Paid sick days keep bodies – and bottom lines – healthy

ShareThe latest research shows that minimum paid sick days standards and a strong economy go hand-in-hand. The Drum Major Institute (DMI) for Public Policy has just released a report titled Paid Sick Leave Does Not Harm Employment that lays to rest  fears that paid sick days legislation may cost jobs. The report examines the effect of San Francisco’s paid sick days requirement on employment by collecting data on San Francisco and five of the counties surrounding the Bay Area.

In their analysis, the DMI found employment remained stronger in San Francisco than in surrounding counties without a paid sick days law. Between December 2006 (the law went into effect February 2007) and December 2009, total employment in San Francisco fell just 3% in the midst of the worst recession since the Great Depression (see graph 1). Compare that to an average decline of just over 5% for the five surrounding counties during the same period of time.

Graph 1

Graph 2

Although the ‘job-killer’ mantra repeated by opponents to paid sick days legislation is not industry specific, many restaurant associations argue that paid sick days standards will put  more pressure on the service industry. (Try to forget, for a moment, that the people serving your food likely have no paid sick leave.) So the DMI decided to take an industry-specific look at  the retail, leisure and hospitality, and accommodation and food services industries.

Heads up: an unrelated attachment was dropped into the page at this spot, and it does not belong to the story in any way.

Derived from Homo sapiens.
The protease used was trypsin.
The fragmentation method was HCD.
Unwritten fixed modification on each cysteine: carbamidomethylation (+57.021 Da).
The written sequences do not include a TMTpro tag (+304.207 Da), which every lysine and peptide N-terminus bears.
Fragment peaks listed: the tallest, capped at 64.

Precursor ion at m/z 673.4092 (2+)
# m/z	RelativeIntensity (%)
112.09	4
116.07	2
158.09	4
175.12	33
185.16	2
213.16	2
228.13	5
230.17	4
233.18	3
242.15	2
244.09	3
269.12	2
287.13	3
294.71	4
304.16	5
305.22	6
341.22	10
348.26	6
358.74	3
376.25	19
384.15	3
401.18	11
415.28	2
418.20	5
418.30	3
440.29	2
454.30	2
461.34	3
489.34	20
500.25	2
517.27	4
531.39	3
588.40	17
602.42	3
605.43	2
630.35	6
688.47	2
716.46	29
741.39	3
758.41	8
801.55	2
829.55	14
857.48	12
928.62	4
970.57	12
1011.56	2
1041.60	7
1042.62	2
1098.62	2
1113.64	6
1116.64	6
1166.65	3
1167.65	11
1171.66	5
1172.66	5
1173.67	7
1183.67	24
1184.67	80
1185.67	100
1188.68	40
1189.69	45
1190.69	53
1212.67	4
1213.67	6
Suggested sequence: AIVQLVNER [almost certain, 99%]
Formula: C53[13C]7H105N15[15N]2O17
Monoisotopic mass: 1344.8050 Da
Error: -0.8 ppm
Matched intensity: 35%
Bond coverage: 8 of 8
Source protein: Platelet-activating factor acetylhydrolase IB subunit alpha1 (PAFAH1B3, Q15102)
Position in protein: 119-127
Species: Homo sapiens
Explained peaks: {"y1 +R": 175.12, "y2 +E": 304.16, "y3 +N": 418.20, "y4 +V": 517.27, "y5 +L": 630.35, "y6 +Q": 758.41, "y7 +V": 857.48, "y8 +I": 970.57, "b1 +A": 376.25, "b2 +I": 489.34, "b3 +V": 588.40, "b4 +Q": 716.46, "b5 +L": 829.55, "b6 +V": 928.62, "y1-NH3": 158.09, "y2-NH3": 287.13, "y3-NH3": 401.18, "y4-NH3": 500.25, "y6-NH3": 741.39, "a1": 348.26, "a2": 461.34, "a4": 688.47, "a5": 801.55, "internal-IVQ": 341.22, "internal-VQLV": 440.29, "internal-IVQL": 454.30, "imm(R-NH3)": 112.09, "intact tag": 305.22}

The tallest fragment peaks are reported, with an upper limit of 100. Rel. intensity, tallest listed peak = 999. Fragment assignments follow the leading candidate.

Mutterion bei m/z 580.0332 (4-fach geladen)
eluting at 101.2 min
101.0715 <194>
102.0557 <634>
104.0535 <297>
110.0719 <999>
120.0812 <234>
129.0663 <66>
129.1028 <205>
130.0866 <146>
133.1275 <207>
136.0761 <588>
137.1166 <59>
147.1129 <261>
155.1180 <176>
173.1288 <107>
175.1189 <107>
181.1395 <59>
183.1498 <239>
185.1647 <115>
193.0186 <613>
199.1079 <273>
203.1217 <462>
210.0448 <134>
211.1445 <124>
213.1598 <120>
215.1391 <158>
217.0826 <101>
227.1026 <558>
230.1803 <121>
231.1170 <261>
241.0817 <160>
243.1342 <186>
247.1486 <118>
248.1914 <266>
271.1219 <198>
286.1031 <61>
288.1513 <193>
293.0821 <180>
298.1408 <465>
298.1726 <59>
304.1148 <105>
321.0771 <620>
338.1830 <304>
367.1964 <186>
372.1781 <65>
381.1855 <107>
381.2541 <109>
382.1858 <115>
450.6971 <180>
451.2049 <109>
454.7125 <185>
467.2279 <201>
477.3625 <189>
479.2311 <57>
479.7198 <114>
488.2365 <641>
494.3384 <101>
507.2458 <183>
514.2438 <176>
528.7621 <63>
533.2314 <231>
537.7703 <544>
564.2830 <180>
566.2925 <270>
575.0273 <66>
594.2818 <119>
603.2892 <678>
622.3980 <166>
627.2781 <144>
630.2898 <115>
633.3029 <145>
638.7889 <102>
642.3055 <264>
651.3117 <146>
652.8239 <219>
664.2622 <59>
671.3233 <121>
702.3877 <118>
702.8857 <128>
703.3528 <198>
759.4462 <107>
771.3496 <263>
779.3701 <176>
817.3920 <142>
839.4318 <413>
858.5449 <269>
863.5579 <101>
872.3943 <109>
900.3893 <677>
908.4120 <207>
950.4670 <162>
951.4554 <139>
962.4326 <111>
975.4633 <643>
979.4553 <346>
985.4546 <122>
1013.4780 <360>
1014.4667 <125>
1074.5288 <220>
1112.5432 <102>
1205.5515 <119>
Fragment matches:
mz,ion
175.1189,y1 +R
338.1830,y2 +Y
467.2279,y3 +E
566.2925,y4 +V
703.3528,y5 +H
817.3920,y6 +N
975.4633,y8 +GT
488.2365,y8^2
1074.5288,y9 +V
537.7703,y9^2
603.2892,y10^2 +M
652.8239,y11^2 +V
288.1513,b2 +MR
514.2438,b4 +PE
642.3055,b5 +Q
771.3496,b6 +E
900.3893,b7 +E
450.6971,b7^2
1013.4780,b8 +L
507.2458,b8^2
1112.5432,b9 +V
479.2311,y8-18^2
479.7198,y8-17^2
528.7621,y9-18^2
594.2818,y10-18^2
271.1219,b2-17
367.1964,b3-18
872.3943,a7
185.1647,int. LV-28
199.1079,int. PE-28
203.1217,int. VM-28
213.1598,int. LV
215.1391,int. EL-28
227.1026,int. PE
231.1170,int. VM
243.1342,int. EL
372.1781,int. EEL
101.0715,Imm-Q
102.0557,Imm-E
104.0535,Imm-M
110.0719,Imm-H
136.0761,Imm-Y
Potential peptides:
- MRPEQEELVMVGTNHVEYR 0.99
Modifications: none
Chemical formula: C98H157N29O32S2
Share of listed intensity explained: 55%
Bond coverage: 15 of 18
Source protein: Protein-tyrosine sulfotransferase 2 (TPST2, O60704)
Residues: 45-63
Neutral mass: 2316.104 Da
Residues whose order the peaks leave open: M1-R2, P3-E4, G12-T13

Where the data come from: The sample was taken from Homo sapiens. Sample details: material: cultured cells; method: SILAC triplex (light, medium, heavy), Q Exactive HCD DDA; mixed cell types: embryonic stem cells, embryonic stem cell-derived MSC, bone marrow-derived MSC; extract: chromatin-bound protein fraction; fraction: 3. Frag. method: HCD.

What did they find? Growth in leisure/hospitality and accommodation/food services was twice as high in San Francisco as in the surrounding five counties, and loss in retail jobs was less than half as much as in surrounding counties (see graph 2).

Want more info from the Economic Opportunity Institute on paid sick days? Click here.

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